United States District Court, D. Maryland
W. Grimm United States District Judge
Petitioner Taofik Gbadamosi, a federal inmate currently
housed at the Federal Correctional Institution in Cumberland,
Maryland, filed a petition for writ of habeas corpus pursuant
to 28 U.S.C. § 2241 challenging his prison disciplinary
conviction for fighting with another inmate. Pet., ECF No. 1.
Gbadamosi seeks an expungement of the guilty finding and a
remand to the institution to restore 27 days of lost good
conduct time (“GCT”) days. Id.
before this Court is Respondent Warden Timothy Stewart's
Motion to Dismiss, or in the Alternative, for Summary
Judgment. Resp't's Mot., ECF No. 3. Stewart argues
that Gbadamosi is not entitled to the relief he seeks because
he failed to exhaust his administrative remedies regarding
his disciplinary hearing and he has received all of the due
process to which he was entitled. Id. Gbadamosi has
filed a response in opposition, Pet.'s Opp'n, ECF No.
7, and Stewart has filed a reply, Resp't's Reply 10.
After review of the record, exhibits, and applicable law, I
have concluded that a hearing is unnecessary. See
Local Rule 105.6 (D. Md. 2016).
reasons set forth below, the Stewart's motion, construed
as a Motion for Summary Judgment, shall be GRANTED, and the
petition shall be DENIED and DISMISSED.
is currently serving an aggregated seven-year sentence
following his convictions for conspiring to commit bank fraud
and aggravated identity theft. Gyurke Aff. ¶ 3, ECF No.
3-2. On September 21, 2016, Gbadamosi was involved in an
altercation with another inmate while standing in line for
dinner. See Gyurke Aff. ¶ 5; Pet. 7. The inmate
hit Gbadamosi in the face. See Gyurke Aff. ¶ 5;
Pet. 7; Discipline Rep. 2, ECF 1-1. Gbadamosi then pushed the
inmate back in his chest and grabbed him by his shirt,
pinning the inmate against the sink behind the serving line.
Discipline Report 2. Gbadamosi maintains that he was
acting in self-defense. See Pet. 7. Both inmates
were then separated, at the direction of staff. Id.
next day, Gbadamosi received an incident report charging him
under Code 201 with fighting. Discipline Report. On September
28, 2016, the charge was presented to the Unit Discipline
Committee (“UDC”), which found that the sanctions
warranted were not available at the UDC level. Gyurke Aff.
¶ 6. The UDC referred the matter to the Discipline
Hearing Officer (“DHO”) and recommended that if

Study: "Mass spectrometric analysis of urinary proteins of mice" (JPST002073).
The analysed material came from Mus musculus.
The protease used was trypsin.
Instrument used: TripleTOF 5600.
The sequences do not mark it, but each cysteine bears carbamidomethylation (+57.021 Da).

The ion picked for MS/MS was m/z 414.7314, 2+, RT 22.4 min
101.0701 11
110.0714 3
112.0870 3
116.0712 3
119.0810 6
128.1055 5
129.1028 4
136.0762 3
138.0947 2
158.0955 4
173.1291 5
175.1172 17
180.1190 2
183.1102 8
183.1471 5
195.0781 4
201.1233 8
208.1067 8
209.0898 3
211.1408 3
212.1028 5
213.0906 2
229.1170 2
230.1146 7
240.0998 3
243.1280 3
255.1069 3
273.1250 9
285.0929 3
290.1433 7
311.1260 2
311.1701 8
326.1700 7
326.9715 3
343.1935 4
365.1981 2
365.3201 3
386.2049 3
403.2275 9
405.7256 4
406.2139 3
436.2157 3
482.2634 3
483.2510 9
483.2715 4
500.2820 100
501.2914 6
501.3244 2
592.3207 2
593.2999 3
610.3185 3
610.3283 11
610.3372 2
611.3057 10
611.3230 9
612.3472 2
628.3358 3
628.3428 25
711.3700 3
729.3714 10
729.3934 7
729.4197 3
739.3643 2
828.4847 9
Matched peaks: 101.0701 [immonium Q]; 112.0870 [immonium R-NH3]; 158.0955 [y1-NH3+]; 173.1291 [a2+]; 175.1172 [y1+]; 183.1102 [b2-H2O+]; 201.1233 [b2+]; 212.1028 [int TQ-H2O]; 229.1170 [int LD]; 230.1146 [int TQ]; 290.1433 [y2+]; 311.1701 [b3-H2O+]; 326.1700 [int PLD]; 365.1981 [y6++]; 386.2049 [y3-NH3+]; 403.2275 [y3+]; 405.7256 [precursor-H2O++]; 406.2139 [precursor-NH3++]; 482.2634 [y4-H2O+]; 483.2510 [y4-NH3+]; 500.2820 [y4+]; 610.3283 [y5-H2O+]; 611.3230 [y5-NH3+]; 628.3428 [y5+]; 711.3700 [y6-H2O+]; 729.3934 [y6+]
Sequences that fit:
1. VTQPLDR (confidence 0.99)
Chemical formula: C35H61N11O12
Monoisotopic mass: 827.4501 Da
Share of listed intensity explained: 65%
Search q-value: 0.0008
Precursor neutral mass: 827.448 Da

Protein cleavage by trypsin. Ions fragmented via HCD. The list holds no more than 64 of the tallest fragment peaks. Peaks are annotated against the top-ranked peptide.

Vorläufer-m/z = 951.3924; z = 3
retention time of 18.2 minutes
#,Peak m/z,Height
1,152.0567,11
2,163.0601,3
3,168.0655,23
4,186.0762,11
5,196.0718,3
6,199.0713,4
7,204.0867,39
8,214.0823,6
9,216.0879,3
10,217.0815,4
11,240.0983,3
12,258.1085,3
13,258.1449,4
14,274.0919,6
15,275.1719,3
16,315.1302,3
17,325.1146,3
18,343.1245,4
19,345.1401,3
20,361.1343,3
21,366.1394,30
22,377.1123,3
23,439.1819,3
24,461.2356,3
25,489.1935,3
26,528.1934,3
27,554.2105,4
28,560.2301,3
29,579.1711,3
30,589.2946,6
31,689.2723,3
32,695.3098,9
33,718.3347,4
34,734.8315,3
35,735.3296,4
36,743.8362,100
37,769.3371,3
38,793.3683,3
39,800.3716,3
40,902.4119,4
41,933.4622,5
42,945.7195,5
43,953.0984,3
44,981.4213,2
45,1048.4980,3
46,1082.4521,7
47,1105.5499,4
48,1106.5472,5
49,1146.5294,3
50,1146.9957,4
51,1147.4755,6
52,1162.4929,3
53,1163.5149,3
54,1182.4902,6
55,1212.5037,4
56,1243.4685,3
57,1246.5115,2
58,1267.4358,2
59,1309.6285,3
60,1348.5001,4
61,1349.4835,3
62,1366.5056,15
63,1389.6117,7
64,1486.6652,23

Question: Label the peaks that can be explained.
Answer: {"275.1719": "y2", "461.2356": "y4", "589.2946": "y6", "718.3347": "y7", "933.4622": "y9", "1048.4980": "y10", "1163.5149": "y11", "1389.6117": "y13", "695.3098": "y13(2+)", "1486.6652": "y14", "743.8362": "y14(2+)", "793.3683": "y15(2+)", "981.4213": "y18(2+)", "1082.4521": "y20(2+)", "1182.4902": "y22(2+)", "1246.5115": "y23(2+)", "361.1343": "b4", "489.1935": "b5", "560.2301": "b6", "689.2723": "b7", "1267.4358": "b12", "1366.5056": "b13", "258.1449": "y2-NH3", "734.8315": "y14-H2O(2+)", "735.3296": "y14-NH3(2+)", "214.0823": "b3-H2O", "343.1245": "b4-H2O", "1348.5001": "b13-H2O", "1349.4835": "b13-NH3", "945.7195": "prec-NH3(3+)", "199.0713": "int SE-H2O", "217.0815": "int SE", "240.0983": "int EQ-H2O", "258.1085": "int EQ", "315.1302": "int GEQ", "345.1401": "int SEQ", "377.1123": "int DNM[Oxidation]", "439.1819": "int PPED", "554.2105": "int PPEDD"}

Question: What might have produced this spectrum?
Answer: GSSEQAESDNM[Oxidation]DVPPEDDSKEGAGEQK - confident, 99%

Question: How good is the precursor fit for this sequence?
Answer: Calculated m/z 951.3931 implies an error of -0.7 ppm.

Gbadamosi was found guilty, he should receive the maximum
loss of GCT and visitation. Id. That same day,
Gbadamosi received and signed a “Notice of Discipline
Hearing Before the DHO, ” acknowledging that he had
read and understood his rights. Gyurke Aff. ¶ 7;
Discipline Report 1. The form reflects that Gbadamosi was
advised of his right to the assistance of a staff
representative, to call witnesses, and present documentary
evidence on his behalf at the discipline hearing. Discipline
Report 1. Gbadamosi initially requested a staff
representative, but ultimately stated that he wished to
proceed with the hearing without one. Id. Gbadamosi
also declined to call witnesses on his behalf. Id.
conducted the discipline hearing on October 5, 2016, and
concluded that the greater weight of the evidence supported
the charge of fighting, based on the incident report written
by an officer who witnessed the altercation as well as the
supporting memoranda from staff, clinical assessments of both
Gbadamosi and the inmate, and Gbadamosi's own statements.
Aff. ¶ 9-10. The DHO considered Gbadamosi's
statement of self-defense and determined that Gbadamosi's
actions demonstrated that he was a mutual participant in the
argument and physical altercation. Id. at ¶
10. The DHO sanctioned Gbadamosi with the loss of 27
days of GCT and 90 days of commissary privileges, and imposed
seven days of disciplinary segregation. Id. These
sanctions were within the applicable sanction guidelines for
a Code 201 offense. Id.
appealed the DHO finding by filing an administrative remedy
submission at the Mid-Atlantic Regional Office level.
Discipline Report 4. On January 31, 2017, Gbadamosi's
appeal was denied. Id. at 5. Gbadamosi alleges that
he then appealed that denial to the Central Office.
See Pet. 7; Discipline Report 6. There is nothing in
the record, however, to indicate that the Central Office
received such an appeal. Under the Administrative Program,
upon receiving a request or appeal, the administrative remedy
clerk stamps the form with the date received, and logs it
into the Federal Bureau of Prisons' (“BOP”)
SENTRY index as received on that date. Admin. Remedy Program
9, ECF 10-1. Nothing in the SENTRY records show that
Gbadamosi appealed to the Central Office. According to
Gbadamosi, Central Office “ignored [his] appeal
submission” and as such, he urges this Court to deem
his administrative remedies exhausted. Pet. 7.
to Federal Rule of Civil Procedure 56(a), “[t]he court
shall grant summary judgment if the movant shows that there
is no genuine dispute as to any material fact and the movant
is entitled to judgment as a matter of law.” The court
should “view the evidence in the light most favorable
to . . . the nonmovant, and draw all inferences in her favor
without weighing the evidence or assessing the witness'
credibility.” Dennis v. Columbia Colleton Med.
Ctr., Inc., 290 F.3d 639, 645 (4th Cir.
2002). The Supreme Court has clarified that this does not
mean that any factual dispute will defeat the motion:
By its very terms, this standard provides that the mere
existence of some alleged factual dispute between
the parties will not defeat an otherwise properly supported
motion for summary judgment; the requirement is ...